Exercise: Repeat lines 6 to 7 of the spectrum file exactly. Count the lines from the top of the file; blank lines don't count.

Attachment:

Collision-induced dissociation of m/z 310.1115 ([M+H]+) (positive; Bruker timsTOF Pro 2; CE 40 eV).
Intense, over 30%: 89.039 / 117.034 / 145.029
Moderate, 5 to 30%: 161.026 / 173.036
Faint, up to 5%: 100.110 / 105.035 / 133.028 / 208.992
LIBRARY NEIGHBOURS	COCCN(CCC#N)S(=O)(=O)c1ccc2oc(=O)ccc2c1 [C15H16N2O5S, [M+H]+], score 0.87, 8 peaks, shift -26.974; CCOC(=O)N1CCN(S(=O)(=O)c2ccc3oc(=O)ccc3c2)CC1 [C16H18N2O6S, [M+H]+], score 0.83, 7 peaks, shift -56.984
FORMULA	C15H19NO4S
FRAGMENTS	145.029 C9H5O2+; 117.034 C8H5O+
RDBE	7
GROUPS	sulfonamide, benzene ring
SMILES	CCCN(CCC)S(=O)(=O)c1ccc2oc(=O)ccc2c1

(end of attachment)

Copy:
FORMULA	C15H19NO4S
FRAGMENTS	145.029 C9H5O2+; 117.034 C8H5O+